Strong relationships like this will not only provide the child with a strong supportive influence. Your child will begin to monitor and regulate their behavior to be similar to them, so if you are strong and supportive, they will become strong and supportive, and with this, will become more resilient as they have a measure of strength and security in their life.

Bring and build optimism for your child.
Optimism has been shown to be a key feature of resilient people. This makes sense, people who are able to re-frame situations to see the positive side in them will always respond better to difficult situations, and by doing so, will be more resilient. If your child responds pessimistically to their next setback or disappointment, it is your job to help them see things differently[3]. In every failure is a new opportunity.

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There is a famous quote by Thomas Edison, after failing a few of his early attempts to build a working light bulb someone asked him how he felt about the many failures. His response was wonderful, he said:

“I haven’t failed, I’ve discovered 10,000 ways how not to invent a light bulb”

Of course, in the end, he succeeded too!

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Encourage your child a small level of measured risk-taking[4].
Obviously I’m not saying you should encourage them to do something dangerous. However it can be beneficial to encourage your child to do things when there is a possibility of failure. Trying and failing at something worthwhile is infinitely more important than never trying.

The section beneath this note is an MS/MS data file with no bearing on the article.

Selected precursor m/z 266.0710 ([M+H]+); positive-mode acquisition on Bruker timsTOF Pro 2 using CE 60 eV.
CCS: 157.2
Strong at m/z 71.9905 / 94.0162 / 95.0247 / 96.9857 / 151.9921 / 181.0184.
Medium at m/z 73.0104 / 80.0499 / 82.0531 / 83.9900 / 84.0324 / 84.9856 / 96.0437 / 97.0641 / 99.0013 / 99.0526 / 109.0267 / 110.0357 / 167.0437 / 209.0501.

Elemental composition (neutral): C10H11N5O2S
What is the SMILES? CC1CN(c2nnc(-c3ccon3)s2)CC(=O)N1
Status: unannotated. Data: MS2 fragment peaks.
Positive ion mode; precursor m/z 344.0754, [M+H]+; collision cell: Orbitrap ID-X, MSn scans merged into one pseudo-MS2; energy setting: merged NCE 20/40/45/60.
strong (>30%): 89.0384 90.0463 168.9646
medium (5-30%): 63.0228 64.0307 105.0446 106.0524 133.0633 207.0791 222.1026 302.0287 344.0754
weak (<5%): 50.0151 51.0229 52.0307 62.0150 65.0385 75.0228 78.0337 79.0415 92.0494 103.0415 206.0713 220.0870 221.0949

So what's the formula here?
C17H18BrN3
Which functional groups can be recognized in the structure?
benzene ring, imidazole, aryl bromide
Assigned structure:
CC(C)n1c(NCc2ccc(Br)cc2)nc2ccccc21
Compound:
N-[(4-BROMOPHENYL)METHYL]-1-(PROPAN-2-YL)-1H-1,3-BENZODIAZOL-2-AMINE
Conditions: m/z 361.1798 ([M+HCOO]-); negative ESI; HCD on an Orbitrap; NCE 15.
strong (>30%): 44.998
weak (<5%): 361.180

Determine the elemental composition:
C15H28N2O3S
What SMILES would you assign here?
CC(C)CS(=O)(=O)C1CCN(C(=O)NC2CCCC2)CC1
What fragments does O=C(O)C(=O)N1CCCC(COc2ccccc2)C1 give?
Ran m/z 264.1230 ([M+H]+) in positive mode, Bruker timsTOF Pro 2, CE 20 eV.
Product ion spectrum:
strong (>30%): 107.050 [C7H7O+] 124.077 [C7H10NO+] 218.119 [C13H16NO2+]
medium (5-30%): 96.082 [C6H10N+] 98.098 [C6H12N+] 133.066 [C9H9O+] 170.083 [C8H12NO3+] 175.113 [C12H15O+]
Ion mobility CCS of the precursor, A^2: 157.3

In doing this, and developing this mindset will make your child learn that no failure is world ending or absolute if you keep on trying. This mindset is a key building block of resilience.

Don’t rush in and solve all of your child’s problems, but allow room from growth.
If your child comes to see you as the one who solves their problems, then there is no room for them to grow, for them to experience success and failure through their efforts alone. Whilst it is important to be their rock, or their advocate, you need to give them a chance to try things for themselves, even if they fail. You can never learn to ride a bike properly if you never remove the training wheels.Again, once they see themselves succeeding by their efforts, and working through every failure. They will become more resilient changes and failures as a consequence.

Be a role model and someone your child could look up to.
All of these mean little if they don’t have someone to base their actions on. If they have no model of resilience to emulate[5]. This is where you come in. I’ve written about the importance of being a supportive influence, but sometimes that isn’t enough. You can’t be a pessimist and help someone become an optimist. You need to live and act in the ways you want your child to act.
Here both you, and your child, will become develop great resilience and stand tall against all that life throws at you.

Reference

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Last Updated on February 19, 2019

Why a Life Without Pain Is the Guarantee to True Suffering

Why a Life Without Pain Is the Guarantee to True Suffering

No one wants to suffer. As a general rule, people like to avoid hurt and pain as much as possible. As a species, humans want a painless existence so much that scientists make a living trying to create it.